(this is a continuation of yesterday’s post, What I Thought Adulthood Would Be Like as a Child)
The first sentence is always the hardest to write.
The first sentence of any sort of writing project has kept me from writing more stories or posts or papers than I can remember, and has delayed the start of so many more. This has often meant rushing to finish a paper, and when these were turned in, they typically didn’t receive grades I was accustomed to getting in other classes.
While I was in high school, we would occasionally have English papers that needed to be turned in early so the teacher could edit the paper with us. I already have an aversion to reading my own writing, which makes editing an interesting task, but having to go over my mistakes with my teacher was never something I looked forward to. As I was reaching the height of my mindset of only liking things that came easily to me, editing, rushing to finish, and lower grades led me to believe I didn’t like writing.
In college, I actively chose classes that required less writing than others. One major example was with one of the general credit class choices. There were two different tracts for this specific credit; a student could either take Humanities 1 and 2, or they could take Christianity and Western Culture (CWC) and Intro to Creative Arts (ICA). The primary descriptor that fueled my choice was that Humanities was more paper-based and CWC/ICA was more test based. Preferring tests to papers, I chose the second option.
In my first semester, I also took the required College Writing class, a class I was glad to get out of the way. My College Writing class required three papers throughout the semester, all of which required meeting with the professor for editing, and two of which required a presentation. The first paper (which I believe was a book report-style paper) did not go well for me. I don’t remember all of the circumstances, but I believe I did a major re-write after meeting with the professor. She told me that I should go back over the paper with her when I finished it, a piece of advice I chose not to heed. The result was a C on my paper. The other two papers went much better (with no need for major re-writes), and I recovered the overall grade in the class. Still, the class and the entire writing and editing process felt terribly monotonous, and I continued not to enjoy writing.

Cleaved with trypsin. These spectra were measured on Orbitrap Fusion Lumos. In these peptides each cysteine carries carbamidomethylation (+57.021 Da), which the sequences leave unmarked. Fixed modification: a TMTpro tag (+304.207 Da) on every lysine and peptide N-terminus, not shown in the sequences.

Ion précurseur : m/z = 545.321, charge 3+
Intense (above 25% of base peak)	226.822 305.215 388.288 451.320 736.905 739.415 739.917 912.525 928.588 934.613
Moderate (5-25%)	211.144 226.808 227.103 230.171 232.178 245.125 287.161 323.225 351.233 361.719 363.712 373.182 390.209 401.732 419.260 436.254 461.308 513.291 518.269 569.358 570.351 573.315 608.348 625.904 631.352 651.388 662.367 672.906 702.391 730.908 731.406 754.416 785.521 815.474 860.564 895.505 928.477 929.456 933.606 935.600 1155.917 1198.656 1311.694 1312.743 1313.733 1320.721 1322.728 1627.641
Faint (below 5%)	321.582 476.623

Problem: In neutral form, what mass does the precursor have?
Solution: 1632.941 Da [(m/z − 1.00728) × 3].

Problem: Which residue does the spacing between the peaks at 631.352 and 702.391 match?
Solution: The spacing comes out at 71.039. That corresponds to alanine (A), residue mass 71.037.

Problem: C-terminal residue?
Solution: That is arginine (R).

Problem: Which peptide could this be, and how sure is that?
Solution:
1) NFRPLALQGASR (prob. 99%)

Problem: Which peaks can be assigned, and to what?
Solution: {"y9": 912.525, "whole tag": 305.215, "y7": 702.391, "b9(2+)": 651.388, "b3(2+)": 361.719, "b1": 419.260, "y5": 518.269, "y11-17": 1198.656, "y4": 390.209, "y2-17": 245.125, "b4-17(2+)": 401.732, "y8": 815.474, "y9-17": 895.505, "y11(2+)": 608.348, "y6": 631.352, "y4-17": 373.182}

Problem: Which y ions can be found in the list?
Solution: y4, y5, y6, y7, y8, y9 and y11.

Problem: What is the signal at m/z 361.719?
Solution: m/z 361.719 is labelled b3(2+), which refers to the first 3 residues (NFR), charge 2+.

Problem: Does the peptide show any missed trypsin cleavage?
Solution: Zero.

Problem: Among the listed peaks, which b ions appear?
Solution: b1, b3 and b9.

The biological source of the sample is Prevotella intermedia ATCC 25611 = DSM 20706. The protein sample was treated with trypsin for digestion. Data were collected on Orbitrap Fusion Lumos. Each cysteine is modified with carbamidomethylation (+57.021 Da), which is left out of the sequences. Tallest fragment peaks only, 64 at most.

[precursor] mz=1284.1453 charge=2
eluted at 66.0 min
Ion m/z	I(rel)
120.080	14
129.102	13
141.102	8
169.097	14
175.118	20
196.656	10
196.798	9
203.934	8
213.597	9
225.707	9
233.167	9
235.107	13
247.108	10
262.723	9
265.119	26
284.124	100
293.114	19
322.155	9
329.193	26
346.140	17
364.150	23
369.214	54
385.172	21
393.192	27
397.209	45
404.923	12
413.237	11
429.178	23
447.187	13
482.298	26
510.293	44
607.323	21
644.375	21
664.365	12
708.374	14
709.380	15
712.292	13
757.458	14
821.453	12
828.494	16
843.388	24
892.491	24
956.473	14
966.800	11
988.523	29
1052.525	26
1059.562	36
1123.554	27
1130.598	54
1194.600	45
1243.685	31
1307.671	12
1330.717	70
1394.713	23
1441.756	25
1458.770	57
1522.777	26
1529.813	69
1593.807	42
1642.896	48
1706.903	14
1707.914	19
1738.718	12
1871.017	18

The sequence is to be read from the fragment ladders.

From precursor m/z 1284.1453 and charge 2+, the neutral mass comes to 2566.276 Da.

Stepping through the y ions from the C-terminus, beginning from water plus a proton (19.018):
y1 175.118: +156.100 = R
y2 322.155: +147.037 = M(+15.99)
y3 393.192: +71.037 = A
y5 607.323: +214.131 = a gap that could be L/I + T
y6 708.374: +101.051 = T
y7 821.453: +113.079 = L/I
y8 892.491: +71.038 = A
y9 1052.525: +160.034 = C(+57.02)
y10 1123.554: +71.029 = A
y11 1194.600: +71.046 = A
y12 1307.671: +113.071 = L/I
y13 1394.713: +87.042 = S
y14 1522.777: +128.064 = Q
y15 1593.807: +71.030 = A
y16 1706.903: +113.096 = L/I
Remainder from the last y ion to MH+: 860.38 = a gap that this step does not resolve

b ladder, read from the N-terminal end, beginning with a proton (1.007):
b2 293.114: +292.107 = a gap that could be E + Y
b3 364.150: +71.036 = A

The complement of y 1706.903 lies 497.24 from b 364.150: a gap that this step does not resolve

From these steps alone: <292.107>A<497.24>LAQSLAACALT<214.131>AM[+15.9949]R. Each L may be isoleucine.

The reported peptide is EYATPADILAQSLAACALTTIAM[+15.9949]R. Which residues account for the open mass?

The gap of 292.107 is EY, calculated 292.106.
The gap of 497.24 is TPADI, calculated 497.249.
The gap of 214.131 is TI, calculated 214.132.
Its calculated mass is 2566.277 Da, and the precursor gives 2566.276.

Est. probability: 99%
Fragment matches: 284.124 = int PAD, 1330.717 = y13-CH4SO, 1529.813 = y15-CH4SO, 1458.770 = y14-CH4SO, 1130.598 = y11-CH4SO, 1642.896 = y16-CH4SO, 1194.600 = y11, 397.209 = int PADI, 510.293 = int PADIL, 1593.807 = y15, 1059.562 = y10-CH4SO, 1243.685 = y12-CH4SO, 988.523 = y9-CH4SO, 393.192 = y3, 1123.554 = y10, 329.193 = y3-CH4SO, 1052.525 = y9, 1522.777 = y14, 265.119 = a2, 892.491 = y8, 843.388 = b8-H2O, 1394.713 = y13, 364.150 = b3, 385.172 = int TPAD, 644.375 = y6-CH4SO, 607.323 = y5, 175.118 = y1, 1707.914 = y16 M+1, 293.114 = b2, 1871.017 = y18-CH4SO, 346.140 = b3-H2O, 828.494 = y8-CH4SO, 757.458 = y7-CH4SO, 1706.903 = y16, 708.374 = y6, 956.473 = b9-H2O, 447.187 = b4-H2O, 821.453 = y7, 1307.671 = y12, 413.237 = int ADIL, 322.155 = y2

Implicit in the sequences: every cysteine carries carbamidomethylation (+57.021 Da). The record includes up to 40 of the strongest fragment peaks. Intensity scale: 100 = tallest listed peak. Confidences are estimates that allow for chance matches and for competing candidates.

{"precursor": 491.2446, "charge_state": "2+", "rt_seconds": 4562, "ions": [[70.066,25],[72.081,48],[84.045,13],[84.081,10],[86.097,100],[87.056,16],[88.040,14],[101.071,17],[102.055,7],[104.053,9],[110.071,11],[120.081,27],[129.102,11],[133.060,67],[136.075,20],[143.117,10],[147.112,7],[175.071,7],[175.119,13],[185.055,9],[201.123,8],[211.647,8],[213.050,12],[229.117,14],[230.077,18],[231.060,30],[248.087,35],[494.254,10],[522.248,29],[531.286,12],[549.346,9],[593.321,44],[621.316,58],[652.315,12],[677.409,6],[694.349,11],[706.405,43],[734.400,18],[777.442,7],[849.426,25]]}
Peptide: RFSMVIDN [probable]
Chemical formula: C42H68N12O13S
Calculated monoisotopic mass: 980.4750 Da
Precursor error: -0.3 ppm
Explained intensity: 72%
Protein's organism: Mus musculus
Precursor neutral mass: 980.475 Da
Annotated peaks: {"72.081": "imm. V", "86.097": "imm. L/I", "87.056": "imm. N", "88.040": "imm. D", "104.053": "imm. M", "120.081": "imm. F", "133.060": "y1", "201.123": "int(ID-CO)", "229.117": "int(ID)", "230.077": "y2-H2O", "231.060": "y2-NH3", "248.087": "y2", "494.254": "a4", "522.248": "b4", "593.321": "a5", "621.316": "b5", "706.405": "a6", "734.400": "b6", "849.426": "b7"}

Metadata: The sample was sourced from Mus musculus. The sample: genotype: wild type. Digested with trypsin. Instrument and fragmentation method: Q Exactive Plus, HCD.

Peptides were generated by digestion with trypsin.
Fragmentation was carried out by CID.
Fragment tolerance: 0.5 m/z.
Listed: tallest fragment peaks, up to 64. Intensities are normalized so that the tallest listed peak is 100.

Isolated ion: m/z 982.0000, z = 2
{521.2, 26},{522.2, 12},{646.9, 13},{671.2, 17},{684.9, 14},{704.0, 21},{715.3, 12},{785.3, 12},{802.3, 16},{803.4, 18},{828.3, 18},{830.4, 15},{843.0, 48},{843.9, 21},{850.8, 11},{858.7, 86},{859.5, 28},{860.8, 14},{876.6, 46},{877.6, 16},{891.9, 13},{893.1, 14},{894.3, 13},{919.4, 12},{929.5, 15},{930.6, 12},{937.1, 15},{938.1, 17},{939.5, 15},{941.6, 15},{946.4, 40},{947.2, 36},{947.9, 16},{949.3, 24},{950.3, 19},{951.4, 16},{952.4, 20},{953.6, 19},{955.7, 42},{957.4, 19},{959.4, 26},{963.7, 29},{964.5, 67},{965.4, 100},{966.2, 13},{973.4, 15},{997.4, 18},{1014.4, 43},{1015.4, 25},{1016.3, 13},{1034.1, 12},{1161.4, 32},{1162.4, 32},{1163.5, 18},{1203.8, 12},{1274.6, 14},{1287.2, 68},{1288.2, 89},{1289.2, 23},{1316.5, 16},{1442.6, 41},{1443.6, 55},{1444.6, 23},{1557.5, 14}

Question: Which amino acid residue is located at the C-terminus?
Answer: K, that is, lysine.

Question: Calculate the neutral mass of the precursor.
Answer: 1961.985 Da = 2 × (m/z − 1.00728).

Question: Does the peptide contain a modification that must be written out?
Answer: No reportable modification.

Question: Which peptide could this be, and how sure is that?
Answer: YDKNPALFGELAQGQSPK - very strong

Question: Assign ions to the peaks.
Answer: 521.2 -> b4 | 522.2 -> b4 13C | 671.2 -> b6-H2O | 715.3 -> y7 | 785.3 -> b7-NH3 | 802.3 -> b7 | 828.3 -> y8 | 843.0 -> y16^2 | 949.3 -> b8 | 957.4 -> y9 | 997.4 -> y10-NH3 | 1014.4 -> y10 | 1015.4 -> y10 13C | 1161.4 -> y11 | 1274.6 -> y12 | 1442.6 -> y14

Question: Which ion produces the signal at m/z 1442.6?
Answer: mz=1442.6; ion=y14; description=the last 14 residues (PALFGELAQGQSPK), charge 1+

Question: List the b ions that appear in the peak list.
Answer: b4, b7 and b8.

Throughout the rest of my college career, I had a number of papers I was quite proud of, a number I most certainly wasn’t proud of (including my 8 page Senior Seminar paper, the topic of which I chose two weeks before the end of the semester), and many more somewhere in the middle of that spectrum. Through the entirety of college, I found paper writing to be a necessary evil to finishing school. That necessary evil would continue as I decided to go to graduate school.
Graduate school was where I found my love for writing. After having hated writing for years, I finished the first year of graduate school with a similar feeling. However, during my internship that summer, I found a different way of approaching writing. The internship was a political advocacy internship, where I was writing letters to the editor and editorials, press releases and advisories, blog posts; essentially, I was writing a large amount of persuasive pieces that had a word count maximum. Suddenly, the game was trying to think of new things to write; it was trying to write the best 150 word piece possible. The one thing that teachers and professors had always had positive remarks about was the structure and logical progression of my papers, a skill which had a tremendous benefit in these shorter pieces. Writing didn’t seem like a daunting task anymore; it felt like a challenge I was able to take on and overcome with great success. While many of the pieces didn’t end up being published (for a number of reasons), I did ghostwrite a few first drafts of published editorials, as well as the first draft of a white paper for the organization.
Returning to school the next fall, writing slowly began to fall back into the category of being a nuisance. As time went on, I began to suspect that I still didn’t enjoy writing papers or writing about topics someone else chose. Writing as a job was more interesting and more motivating than writing for school – or so I thought. Writing one of my final papers for school, I had a realization as I was sitting in the library – I actually enjoyed writing this paper. In the midst of turning in 5 papers in 5 weeks and having to work school around my job, I found joy in writing. I ended up turning the paper in a day late because I hadn’t given myself as much time as I needed, and I found what I think was the predominating factor in my dislike for writing; when I had the time, I enjoyed the process of writing. Writing is like a puzzle in so many ways, a puzzle whose pieces you have to make in order to describe the memory of a picture. Finding the best way to put to put that puzzle together is a process I enjoy, at the moment, to no end.
Looking back over my academic career, I realize that procrastination was a major reason I didn’t like writing, and procrastination often started because I didn’t want to do something hard or because I couldn’t think of how to start. Math always seemed easier in that there was a right answer, and you knew for sure when you were right or wrong. After expecting to go into a math or engineering related field, my high school self would be shocked at my current interest in writing. Finding joy in writing is something I wish I’d found sooner, but am incredibly happy to have found.